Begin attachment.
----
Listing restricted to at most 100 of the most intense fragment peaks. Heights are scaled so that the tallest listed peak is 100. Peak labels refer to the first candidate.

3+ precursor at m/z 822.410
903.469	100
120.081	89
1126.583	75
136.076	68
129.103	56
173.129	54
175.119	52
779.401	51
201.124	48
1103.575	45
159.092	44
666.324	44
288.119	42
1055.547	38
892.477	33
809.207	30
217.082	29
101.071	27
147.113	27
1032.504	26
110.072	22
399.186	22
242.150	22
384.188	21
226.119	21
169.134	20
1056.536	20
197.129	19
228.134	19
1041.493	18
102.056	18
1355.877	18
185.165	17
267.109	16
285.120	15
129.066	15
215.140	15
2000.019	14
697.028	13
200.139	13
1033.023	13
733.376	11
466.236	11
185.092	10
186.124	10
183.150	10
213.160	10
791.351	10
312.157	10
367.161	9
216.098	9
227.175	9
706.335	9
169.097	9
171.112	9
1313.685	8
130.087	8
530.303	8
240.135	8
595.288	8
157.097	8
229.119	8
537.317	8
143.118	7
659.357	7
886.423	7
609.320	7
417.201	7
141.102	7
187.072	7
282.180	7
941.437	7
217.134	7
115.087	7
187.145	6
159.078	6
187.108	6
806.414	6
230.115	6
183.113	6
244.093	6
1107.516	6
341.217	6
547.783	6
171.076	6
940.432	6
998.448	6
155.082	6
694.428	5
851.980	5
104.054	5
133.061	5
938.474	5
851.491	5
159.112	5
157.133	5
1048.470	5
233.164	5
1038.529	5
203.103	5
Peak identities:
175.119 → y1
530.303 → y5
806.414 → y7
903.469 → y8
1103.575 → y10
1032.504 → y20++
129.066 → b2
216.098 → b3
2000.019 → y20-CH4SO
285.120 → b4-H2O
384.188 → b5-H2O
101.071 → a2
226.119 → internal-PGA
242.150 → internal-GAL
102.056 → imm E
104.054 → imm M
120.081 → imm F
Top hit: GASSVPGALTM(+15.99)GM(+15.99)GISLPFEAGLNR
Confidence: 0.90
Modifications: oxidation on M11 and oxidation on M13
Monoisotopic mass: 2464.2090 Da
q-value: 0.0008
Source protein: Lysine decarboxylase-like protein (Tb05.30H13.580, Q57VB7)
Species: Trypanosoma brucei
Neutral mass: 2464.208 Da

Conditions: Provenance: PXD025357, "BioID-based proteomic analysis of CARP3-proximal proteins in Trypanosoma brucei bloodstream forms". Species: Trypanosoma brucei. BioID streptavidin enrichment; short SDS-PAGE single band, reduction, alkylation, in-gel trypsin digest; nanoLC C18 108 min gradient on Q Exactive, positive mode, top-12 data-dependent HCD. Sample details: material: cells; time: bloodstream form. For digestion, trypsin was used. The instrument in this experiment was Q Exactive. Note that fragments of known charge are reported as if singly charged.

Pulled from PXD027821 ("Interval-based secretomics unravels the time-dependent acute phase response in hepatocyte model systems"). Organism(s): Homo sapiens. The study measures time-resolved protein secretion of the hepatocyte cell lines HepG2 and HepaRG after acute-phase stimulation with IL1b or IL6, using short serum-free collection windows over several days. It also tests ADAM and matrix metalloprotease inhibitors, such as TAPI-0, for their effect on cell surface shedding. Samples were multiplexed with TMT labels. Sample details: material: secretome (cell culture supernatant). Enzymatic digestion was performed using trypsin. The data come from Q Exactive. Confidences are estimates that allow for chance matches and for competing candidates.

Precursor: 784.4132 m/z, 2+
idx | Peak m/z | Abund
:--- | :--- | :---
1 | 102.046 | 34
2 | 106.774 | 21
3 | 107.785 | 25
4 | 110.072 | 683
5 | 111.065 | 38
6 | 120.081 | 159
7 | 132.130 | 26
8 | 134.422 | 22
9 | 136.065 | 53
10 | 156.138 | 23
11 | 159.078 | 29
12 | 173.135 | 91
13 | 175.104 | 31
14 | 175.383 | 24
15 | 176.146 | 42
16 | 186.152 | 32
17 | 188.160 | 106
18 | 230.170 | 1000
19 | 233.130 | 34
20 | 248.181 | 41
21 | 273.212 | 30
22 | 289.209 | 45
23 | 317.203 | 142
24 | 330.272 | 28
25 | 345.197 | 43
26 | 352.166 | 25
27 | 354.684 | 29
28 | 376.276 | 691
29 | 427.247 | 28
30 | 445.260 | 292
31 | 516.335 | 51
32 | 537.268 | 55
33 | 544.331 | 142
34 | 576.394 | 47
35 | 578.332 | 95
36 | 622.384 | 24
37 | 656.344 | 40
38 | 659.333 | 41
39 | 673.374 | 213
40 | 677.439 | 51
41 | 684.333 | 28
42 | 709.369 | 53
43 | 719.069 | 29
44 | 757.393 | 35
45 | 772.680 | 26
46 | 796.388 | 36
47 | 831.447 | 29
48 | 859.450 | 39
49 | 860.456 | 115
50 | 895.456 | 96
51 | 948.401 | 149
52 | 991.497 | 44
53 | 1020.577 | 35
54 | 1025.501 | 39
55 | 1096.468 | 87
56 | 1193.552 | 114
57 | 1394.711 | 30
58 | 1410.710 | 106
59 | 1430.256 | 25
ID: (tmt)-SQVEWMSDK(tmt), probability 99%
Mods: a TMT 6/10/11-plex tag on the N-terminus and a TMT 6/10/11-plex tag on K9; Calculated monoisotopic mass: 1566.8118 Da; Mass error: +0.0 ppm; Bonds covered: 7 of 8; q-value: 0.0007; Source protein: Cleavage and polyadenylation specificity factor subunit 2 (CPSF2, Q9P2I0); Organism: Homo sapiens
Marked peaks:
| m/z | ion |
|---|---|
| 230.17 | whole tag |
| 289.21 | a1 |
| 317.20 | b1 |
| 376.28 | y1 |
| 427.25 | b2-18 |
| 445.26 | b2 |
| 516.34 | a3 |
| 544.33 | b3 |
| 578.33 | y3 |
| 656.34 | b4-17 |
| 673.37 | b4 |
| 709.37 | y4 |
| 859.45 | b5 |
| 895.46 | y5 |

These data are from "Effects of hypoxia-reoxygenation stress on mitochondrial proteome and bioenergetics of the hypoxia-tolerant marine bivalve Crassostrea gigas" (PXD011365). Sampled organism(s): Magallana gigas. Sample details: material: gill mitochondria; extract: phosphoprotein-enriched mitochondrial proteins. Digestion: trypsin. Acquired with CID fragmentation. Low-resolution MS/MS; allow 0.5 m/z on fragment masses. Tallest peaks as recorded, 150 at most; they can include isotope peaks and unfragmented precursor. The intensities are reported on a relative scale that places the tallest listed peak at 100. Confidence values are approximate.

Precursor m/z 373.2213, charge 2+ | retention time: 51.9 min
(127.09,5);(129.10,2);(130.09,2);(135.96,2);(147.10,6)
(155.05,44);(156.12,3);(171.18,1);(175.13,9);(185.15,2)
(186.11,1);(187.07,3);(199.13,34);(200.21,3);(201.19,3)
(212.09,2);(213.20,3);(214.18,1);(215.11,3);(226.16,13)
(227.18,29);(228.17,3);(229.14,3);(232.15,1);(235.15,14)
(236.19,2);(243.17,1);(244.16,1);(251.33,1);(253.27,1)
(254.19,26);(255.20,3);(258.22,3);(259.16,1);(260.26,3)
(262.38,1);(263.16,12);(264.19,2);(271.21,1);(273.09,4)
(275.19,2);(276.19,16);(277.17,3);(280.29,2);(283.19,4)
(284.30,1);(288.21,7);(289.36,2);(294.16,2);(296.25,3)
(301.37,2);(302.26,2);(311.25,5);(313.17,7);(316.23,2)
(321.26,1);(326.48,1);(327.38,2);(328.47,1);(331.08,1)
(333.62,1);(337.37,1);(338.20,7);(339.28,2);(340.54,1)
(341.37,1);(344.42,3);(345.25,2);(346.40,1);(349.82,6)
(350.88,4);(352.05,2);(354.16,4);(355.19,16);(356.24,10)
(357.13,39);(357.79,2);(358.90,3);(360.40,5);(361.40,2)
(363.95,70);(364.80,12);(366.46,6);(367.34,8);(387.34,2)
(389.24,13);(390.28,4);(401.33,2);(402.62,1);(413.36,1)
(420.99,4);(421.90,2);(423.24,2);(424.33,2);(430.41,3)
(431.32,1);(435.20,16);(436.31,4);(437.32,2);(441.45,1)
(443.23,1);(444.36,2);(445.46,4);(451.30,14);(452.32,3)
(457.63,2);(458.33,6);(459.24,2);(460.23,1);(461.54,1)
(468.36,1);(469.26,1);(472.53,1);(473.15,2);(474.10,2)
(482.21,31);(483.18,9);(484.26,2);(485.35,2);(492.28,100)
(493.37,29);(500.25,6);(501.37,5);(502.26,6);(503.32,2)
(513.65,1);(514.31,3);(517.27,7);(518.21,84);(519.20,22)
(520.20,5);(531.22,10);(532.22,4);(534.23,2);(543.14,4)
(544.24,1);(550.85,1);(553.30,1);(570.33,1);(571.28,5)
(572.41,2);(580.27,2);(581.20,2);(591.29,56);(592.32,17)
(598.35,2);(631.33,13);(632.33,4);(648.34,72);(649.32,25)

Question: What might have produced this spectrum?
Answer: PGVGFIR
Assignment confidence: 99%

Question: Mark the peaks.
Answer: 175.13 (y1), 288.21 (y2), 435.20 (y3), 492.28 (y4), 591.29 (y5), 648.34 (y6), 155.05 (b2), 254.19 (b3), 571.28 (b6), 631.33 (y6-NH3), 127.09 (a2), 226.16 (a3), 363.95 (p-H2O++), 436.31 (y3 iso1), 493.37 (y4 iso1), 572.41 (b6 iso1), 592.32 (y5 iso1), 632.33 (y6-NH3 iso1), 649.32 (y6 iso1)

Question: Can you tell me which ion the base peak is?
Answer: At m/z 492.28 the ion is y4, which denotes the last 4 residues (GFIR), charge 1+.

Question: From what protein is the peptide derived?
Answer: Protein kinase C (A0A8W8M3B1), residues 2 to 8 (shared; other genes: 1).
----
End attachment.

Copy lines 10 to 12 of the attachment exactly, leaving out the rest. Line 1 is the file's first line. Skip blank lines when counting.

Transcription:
779.401	51
201.124	48
1103.575	45